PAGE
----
Surfing's alley-oop: a counterclockwise air 360 here performed by Jordy Smith | Photo: O'Neill

Surfing's alley-oop was inspired by the first aerial moves performed by skateboarders in half-pipes. The oceanic version gets surfers flying effortlessly above the wave in one of the boldest tricks you can watch.

The best alley-oops in surfing are landed when you head high overhead, and with a little help from an onshore breeze, the board keeps connected to your feet like glue.

In theory, you can do an alley-oop at any moment, but the ideal timing is when the wave is about to break because it will push you toward the flats.

If the ramp isn't steep, you may actually end up landing on the back of the wave.

An alley-oop is a counterclockwise air 360. Remember that a very high alley-oop requires a lot of speed and a perfect off-the-lip take-off. But don't do it if the wave is closing out.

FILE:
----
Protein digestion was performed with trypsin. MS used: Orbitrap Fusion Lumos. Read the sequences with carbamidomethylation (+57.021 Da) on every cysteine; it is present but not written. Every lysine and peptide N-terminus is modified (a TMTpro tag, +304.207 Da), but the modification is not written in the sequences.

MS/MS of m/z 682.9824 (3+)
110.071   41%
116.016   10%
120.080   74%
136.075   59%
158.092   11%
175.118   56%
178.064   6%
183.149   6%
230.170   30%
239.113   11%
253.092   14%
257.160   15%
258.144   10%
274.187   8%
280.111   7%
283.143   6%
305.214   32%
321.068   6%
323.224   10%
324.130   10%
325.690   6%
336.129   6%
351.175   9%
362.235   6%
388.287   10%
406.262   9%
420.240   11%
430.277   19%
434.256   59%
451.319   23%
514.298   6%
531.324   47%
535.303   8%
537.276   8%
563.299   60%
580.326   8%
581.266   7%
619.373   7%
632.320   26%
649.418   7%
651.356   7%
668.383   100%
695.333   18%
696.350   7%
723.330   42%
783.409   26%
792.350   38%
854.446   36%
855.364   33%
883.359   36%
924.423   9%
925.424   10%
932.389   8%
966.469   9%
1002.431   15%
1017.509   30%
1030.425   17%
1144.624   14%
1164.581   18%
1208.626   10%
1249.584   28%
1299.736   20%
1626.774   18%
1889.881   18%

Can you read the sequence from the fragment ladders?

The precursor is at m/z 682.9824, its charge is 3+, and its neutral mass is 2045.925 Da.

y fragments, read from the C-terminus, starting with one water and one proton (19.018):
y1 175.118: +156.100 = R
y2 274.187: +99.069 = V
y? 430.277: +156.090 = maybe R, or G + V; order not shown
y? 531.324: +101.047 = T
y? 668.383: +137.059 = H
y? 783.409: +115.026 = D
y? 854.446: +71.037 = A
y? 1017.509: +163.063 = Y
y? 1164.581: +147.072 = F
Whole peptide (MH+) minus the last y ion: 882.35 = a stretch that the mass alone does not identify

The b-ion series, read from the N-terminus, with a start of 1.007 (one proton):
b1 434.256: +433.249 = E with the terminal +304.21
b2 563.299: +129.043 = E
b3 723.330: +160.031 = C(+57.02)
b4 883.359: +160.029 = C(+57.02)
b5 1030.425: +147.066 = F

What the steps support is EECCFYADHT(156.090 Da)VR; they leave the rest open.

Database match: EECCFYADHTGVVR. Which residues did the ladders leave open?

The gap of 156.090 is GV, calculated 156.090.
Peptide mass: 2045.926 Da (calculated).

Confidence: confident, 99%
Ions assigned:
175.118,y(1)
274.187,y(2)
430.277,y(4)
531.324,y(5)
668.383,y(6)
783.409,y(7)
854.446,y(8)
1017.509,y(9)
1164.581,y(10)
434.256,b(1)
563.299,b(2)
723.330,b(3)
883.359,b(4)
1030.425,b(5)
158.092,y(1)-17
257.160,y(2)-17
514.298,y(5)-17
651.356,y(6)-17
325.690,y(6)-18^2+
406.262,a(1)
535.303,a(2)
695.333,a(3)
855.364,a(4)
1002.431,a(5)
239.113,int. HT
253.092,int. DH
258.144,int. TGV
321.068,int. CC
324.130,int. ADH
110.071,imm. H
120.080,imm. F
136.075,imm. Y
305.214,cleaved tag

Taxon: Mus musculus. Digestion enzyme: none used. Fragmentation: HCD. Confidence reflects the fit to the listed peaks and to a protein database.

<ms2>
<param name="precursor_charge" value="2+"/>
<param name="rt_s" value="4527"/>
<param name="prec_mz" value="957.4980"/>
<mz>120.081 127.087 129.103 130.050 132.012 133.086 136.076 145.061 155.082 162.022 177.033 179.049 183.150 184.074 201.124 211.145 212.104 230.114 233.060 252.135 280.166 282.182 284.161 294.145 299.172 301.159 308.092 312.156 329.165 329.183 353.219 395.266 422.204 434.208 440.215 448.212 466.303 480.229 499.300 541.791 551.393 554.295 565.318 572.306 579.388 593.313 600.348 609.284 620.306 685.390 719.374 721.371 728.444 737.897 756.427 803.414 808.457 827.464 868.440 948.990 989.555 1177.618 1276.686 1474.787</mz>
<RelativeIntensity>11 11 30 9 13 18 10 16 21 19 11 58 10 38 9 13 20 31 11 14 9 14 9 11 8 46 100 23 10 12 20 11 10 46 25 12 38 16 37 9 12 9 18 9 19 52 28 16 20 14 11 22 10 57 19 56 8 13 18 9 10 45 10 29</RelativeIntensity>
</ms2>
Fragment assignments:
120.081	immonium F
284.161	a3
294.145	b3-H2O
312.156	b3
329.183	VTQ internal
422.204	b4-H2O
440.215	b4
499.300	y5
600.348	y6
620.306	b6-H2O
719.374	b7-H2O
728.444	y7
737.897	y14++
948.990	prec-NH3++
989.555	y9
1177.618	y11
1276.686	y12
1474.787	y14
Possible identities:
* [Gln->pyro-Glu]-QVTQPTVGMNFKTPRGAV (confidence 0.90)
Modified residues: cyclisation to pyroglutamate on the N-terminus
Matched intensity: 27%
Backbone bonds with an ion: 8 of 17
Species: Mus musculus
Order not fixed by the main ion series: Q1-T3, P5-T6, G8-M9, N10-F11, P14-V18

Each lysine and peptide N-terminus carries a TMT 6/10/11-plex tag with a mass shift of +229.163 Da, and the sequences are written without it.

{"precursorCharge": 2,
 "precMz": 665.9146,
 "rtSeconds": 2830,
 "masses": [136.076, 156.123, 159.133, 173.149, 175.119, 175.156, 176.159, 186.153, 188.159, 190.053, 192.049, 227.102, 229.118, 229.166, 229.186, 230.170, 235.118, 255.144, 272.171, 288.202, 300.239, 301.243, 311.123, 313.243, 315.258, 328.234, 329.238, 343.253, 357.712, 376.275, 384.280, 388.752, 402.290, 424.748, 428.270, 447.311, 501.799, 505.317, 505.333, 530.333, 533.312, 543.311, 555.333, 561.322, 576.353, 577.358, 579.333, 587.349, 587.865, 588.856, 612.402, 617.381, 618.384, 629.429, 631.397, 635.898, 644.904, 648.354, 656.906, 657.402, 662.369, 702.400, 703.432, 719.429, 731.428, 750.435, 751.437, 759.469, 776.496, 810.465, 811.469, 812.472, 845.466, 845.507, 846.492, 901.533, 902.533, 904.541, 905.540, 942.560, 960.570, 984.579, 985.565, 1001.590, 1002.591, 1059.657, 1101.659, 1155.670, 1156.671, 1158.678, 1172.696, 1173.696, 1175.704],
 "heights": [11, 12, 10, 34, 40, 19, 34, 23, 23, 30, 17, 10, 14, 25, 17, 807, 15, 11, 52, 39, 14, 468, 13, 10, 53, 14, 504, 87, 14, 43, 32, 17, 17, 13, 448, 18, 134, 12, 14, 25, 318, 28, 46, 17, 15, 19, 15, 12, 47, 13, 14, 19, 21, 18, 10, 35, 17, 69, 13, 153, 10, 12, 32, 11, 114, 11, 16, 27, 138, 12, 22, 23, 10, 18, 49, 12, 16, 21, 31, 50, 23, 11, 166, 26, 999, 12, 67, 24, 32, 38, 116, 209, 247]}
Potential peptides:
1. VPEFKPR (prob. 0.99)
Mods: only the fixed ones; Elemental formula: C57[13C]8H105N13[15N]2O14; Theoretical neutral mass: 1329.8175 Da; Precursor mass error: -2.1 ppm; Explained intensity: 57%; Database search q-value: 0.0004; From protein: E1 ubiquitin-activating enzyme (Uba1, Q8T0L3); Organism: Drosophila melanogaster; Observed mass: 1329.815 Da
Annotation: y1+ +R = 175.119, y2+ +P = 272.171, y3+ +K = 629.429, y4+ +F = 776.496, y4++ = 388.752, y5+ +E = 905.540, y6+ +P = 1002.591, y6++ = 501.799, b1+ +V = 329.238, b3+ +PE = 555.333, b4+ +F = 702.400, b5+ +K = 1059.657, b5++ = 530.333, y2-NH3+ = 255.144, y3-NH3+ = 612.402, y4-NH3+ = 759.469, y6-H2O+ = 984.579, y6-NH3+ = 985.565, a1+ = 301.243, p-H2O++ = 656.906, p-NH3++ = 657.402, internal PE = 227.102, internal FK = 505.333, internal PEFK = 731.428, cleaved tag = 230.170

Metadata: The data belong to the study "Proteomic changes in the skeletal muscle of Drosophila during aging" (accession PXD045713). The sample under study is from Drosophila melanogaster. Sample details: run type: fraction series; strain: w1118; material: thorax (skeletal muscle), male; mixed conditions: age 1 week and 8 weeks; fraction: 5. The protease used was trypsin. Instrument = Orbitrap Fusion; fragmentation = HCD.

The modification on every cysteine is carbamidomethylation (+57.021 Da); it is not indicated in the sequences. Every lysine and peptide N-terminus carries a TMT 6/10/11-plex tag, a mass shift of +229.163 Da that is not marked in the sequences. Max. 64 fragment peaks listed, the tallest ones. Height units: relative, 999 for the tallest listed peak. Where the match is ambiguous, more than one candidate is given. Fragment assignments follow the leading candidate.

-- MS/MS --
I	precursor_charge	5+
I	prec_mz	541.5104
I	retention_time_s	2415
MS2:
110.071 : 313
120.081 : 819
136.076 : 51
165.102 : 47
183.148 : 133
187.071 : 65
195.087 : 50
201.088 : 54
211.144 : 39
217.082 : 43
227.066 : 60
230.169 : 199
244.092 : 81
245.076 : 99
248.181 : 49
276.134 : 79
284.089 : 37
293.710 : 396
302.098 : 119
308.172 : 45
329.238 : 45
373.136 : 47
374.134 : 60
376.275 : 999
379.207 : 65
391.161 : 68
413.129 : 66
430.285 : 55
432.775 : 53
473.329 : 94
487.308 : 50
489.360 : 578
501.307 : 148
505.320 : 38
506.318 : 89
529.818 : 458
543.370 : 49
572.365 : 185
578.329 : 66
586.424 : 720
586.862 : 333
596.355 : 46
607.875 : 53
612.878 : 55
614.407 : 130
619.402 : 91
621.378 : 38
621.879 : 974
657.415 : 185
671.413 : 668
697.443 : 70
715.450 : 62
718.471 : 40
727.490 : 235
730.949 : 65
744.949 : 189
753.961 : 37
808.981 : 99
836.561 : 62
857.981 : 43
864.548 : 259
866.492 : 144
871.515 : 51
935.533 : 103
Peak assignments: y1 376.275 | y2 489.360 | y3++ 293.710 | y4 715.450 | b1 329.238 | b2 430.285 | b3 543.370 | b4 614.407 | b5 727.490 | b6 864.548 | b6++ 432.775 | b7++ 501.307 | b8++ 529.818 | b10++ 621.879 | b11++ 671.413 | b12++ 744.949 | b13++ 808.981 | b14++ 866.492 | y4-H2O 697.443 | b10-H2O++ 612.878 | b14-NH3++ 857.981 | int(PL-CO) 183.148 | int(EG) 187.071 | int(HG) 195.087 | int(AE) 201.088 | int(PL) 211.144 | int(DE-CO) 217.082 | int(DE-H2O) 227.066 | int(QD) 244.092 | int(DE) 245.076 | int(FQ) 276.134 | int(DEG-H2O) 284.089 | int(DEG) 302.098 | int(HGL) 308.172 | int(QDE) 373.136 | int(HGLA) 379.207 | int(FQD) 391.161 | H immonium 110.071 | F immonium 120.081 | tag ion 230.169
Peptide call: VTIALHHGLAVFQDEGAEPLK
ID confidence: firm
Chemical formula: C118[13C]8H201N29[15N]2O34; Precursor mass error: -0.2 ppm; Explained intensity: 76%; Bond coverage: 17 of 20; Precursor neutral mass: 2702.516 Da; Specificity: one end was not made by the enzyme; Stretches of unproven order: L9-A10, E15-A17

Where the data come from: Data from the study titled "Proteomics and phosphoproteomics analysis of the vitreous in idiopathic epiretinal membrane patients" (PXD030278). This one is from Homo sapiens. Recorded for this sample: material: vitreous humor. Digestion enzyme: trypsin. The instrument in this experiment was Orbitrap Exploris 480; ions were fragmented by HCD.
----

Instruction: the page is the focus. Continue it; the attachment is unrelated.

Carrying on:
If you're a surfer and want to learn how to pull the alley-oop, keep in mind that, unlike other air moves, the alley-oop is a transitional maneuver rather than a finishing touch.

A clean landing will allow you to resume surfing.

Surfing's Alley-Oop: an onshore breeze keep the surfboard connected to your feet | Photo: Quiksilver

Just Do It

Here's what to do to execute a smooth alley-oop:

  1. Take off on a wave with lots of open faces;
  2. Accelerate and drive your surfboard down the line;
  3. Eye a breaking section;
  4. Bottom turn towards the launch pad at 45 degrees without losing speed;
  5. Bend your knees;
  6. Let the nose of the surfboard pass the lip;
  7. Kick your tail out and pop off the lip;
  8. Rotate your hips in a counterclockwise movement;
  9. Turn your shoulders back around;
  10. Stay low while performing the air maneuver;
  11. Eye your landing spot while keeping your weight back;

John John Florence, Timmy Curran, Kelly Slater, Albee Layer, Julian Wilson, Jordy Smith, and Josh Kerr have all pulled some of the biggest and brightest alley-oops of all time.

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